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stock of goods from St. Louis, at one load on horse-back. He prospered as a merchant, became an extensive trader, and accumulated a fortune. Firmly impressed with religious convictions, he early became a member of the baptist church, and afterward forcibly preached the faith of that denomination of christians. He frequently had the honor of a seat in the legislature where he was noted for close attention to business. He was of a social dis. position, and had gathered a wonderful store of pithy anecdotes, which served him a good purpose in electioneering. He was regarded as one of the best political canvassers in the State, possessing unbounded energy and great ambition. With his strong partisan bias he associated a rare jovial and witty pleasantry, which made him very acceptable in his intercourse with the people. Notwithstanding his clerical calling, which he did not lay aside while in quest of office, he availed himself fully of the worldly practice of those days in elections, by "treating with intoxicating liquors, as did all other candidates. It was wittily remarked of him that he was invincible, because he went forth to the contest “armed with the sword of the Lord and the spirit.” Yet with all these favorable traits, he was not sufficiently guarded during the canvass in his sarcastic utterances, which were caught up and distorted by his enemies, to his disadvantage. His strong denominational prejudices and clerical calling, induced him occasionally to berate other churches, which he discovered from the drift of things to be arrayed against him, often from no other than sectarian motives. He also arrayed himself in opposition to the canal, then much before the public, not on account of its intrinsic or public value, but because that great improvement would send a tide of “Yankee" emigrants to the State, which he and his ultra partisans affected to despise ever since the defeat of the proposi. tion to introduce slavery into the State six years before. These sentiments, inconsiderately expressed, did him much injury in the campaign.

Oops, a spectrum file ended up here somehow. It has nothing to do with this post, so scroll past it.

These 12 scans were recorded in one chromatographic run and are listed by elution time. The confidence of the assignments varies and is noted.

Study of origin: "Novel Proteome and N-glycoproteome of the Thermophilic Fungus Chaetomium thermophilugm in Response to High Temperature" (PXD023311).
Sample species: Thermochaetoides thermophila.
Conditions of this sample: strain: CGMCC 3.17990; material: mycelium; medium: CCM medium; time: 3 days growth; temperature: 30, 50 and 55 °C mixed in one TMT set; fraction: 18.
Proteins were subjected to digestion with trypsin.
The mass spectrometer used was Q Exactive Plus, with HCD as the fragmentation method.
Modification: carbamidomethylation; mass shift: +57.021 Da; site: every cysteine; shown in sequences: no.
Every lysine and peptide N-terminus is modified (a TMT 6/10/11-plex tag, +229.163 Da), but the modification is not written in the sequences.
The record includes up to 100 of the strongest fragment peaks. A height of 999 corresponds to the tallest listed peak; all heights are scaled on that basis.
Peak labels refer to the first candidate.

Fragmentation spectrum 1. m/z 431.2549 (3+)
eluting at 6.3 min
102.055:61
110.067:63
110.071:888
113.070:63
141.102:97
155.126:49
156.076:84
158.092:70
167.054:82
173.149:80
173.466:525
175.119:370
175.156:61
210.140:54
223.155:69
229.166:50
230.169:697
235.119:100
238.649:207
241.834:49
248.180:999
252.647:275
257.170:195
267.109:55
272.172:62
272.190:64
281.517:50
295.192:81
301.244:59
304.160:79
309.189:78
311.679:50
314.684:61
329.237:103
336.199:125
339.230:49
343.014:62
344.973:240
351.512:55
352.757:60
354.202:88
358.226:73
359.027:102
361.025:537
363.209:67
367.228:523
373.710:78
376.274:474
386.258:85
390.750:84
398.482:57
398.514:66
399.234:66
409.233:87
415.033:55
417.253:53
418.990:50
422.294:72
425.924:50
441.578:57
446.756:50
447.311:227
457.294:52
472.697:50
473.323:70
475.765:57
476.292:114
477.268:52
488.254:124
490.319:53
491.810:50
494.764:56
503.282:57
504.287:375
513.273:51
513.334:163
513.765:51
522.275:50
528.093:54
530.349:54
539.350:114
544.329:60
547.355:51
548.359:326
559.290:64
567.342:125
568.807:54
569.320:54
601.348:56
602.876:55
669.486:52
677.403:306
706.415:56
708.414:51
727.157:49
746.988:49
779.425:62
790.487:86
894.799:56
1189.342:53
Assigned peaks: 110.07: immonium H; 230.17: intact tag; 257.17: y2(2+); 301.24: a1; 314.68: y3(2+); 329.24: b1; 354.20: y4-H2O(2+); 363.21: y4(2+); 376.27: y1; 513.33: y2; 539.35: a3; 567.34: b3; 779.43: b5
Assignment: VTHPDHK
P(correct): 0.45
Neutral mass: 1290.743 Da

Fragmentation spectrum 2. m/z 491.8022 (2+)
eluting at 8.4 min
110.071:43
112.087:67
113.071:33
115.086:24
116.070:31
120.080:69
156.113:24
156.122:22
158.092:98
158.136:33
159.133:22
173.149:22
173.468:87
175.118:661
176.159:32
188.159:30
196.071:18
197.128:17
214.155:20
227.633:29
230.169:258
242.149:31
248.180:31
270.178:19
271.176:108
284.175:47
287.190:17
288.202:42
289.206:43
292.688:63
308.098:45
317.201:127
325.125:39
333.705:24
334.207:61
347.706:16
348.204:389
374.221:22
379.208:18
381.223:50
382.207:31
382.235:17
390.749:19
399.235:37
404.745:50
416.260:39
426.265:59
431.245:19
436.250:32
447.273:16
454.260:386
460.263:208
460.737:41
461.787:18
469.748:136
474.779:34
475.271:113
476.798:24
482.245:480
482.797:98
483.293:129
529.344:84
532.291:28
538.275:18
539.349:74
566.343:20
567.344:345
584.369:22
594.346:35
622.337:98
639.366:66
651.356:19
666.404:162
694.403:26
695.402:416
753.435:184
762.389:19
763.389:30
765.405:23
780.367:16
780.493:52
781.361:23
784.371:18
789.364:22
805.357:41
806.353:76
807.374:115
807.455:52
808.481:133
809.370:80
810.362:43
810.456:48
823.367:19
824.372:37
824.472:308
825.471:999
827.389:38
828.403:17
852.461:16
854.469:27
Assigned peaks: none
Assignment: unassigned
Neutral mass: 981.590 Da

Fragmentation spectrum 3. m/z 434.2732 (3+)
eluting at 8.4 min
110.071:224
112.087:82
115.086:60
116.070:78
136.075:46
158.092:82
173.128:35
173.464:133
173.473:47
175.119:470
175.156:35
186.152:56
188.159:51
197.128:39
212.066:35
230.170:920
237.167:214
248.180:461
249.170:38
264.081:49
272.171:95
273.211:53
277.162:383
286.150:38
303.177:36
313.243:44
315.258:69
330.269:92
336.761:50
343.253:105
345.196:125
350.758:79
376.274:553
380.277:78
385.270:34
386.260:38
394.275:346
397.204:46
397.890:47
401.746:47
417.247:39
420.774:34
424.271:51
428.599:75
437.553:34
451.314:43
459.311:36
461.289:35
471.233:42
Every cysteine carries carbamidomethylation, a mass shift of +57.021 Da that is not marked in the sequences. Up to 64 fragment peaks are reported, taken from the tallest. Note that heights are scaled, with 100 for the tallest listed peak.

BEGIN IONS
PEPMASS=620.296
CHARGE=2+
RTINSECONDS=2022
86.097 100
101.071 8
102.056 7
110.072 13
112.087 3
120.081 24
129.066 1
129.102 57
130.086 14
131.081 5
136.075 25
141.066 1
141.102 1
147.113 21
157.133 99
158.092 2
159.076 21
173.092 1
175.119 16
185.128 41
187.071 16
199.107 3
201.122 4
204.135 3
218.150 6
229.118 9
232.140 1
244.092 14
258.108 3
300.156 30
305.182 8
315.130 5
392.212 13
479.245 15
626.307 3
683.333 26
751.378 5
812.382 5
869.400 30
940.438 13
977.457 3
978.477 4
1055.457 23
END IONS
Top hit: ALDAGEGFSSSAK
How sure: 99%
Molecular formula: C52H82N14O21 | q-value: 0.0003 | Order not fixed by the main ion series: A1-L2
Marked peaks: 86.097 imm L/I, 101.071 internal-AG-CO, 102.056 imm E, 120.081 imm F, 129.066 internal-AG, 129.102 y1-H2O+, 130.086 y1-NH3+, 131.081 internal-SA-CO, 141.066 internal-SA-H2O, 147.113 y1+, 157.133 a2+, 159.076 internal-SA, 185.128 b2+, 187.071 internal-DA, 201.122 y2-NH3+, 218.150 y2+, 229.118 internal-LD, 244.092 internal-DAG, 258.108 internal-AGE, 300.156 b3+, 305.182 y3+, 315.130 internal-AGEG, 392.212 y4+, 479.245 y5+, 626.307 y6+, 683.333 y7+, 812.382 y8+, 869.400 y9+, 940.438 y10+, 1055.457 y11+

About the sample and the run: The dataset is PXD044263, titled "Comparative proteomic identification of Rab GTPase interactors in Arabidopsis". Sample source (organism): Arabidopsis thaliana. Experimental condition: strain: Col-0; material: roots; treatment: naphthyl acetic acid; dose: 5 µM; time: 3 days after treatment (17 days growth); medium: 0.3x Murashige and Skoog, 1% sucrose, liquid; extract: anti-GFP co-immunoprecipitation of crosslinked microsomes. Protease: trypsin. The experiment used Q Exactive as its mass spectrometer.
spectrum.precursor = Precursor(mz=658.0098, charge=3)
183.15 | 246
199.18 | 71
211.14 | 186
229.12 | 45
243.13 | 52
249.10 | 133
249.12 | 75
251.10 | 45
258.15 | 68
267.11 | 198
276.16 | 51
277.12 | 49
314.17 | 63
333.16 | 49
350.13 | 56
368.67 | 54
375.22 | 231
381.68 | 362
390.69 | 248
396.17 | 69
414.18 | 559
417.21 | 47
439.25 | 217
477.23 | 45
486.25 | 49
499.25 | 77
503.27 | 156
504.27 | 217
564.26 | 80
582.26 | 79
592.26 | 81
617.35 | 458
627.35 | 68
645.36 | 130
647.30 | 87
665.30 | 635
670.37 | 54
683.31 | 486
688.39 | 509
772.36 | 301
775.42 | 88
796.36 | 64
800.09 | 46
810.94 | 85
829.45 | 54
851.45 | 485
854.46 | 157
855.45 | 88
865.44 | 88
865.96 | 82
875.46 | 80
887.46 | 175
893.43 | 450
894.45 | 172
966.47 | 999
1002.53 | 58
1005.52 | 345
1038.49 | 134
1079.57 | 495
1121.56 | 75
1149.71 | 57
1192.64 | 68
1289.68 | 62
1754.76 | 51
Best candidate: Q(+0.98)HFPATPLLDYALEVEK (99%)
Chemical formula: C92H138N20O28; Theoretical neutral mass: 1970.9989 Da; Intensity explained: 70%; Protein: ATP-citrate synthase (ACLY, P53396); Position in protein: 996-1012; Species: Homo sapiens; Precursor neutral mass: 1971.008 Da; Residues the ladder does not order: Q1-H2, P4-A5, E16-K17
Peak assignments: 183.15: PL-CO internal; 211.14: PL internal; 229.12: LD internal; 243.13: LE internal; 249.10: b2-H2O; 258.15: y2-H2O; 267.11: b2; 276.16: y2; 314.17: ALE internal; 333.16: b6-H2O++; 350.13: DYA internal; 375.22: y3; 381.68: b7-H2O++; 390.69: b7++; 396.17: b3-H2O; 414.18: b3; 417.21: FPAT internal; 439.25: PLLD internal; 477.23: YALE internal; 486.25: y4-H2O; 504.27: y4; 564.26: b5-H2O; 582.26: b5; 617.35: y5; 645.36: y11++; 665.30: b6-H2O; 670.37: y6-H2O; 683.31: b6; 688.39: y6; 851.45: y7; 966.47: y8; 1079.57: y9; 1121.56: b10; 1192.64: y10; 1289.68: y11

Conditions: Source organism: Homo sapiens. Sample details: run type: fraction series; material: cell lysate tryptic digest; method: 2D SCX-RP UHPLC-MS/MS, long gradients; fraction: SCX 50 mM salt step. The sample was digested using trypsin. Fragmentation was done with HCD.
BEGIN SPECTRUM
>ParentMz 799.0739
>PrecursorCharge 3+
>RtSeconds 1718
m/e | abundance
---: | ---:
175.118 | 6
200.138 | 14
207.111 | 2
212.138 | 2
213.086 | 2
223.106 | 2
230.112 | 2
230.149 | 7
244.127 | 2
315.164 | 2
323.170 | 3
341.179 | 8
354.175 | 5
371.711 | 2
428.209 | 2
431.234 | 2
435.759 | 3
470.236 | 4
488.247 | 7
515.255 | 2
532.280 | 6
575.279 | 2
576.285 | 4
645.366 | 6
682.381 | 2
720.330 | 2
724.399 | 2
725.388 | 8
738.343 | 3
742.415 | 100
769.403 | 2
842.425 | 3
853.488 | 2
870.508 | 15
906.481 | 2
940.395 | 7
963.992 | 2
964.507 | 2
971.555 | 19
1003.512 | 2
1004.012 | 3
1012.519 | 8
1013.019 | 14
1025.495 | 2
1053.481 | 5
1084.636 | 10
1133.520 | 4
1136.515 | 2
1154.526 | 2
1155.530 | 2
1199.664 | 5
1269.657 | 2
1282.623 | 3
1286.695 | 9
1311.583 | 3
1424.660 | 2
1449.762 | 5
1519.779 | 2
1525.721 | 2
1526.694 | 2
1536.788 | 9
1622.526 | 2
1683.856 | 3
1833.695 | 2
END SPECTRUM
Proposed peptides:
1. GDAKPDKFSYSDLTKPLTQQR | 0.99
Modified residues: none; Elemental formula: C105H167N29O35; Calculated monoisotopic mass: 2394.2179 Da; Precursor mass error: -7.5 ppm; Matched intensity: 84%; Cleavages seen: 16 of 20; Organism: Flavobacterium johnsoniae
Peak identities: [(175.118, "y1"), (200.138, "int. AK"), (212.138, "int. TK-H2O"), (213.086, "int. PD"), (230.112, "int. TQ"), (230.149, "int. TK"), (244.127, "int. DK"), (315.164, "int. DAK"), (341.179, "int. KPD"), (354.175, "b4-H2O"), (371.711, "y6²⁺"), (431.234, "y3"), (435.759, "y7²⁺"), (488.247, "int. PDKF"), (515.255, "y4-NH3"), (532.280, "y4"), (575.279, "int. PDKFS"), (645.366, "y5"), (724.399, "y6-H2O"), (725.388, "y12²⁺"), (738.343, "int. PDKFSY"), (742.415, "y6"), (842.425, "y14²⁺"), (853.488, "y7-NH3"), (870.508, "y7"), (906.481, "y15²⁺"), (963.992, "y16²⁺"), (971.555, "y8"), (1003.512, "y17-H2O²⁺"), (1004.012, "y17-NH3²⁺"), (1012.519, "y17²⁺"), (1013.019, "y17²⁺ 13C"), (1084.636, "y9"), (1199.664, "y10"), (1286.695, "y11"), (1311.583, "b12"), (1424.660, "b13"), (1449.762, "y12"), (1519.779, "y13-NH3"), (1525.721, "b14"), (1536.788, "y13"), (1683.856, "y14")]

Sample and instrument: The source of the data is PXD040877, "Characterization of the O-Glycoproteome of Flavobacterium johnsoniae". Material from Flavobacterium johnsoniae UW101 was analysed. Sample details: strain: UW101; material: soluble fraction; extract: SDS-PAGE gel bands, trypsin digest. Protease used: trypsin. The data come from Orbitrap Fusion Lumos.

His opponent, John Reynolds, was born in Pennsylvania, in 1788, of Irish parents, who removed to Tennessee while he was an infant, and to Illinois in 1800. In early manhood young Reynolds returned to Tennessee, where he received a "classical education," as he asserts in his “Life and Times,” but for this assertion no one would ever have suspected it, either from his conversation, public addresses, or writings. He was reared among a frontier people, and imbibed their characteristics of manners, customs, and speech-disliked polish, contemned fashion, and was addicted to inordinate profanity, all of which attached to him through life, of none of which he took any pains to divest himself, and much of which is said to have been affected, which we doubt. These, , garnished by his varied reading, a native shrewdness, and a wonderful faculty of garrulity, make him, considering the high offices to which he attained, one of the public oddities in the annals of Illinois. His imagination was fertile, but his ideas were poured forth regardless of logical sequence, evidencing his Milesian blood. He had an extraordinary, disconnected sort of memory, and possessed a large fund of detached facts relative to the early settlement of St. Clair and Randolph counties, which are embod. ied by him in a work entitled the “ Pioneer History of Illinois," and are in the main correct and valuable, though badly arranged. He was tall of stature; his face long, bóny and deeply furrowed, and under his high, narrow forehead rolled his eyes, large and liquid, expressive of volubility. His nose projected 'well down. ward to his ample mouth. He was kindly by nature, treasured few resentments, and was ever ready to do a favor. His thoroughly democratic manners, social disposition and talkative habit caused him to mingle readily with the people and enjoy their confidence. He was much in public life. We have noted him as a judge; he served three terms in congress, was afterward commissioned (most unwisely) one of the State financial agents to negotiate large loans to carry on the State internal improvements, visiting Europe in this capacity; still again we find him in the legislature. He always claimed the staunchest adhesion to the democratic party. In 1858, however, he refused to follow the lead of Douglas, but sided with President Buchanan in his effort to fasten slavery upon Kansas by the Lecompton constitution, and his hatred of Douglas was such that he preferred Mr. Lincoln for the senate. In 1860, old and infirm, he attended the Charleston convention as an anti-Douglas delegate. Owing to his age, his extreme pro-slavery views and loquaciousness, no man from the north received more attention from the southern delegates than he, He supported Breckinridge for the presidency. After the elections of October, in Ohio, Indiana and Pennsylvania, had foreshadowed the success of Mr. Lincoln, he however publisherl an address urging democrats to rally to the support of Douglas, that the election might be thrown into congress, where Breckinridge would succeerd. Immediately preceding, and during the war of the rebellion, his correspondence with extra-Billy Smith of Virginia, and his letter to his brother-in-law, J. L. Wilson of Alabama, which was widely circulated, evinced a clear sympathy for the treason of the south. About the 1st of March, 1861, he urged upon Buchanan officials the seizure of the treasure and arms in the custom-house and arsenal at St. Louis. He died at Belleville, May, 1865. He left no will, and his fine property descended to his wife, who survived him but a few months. He had no children by either of his wives.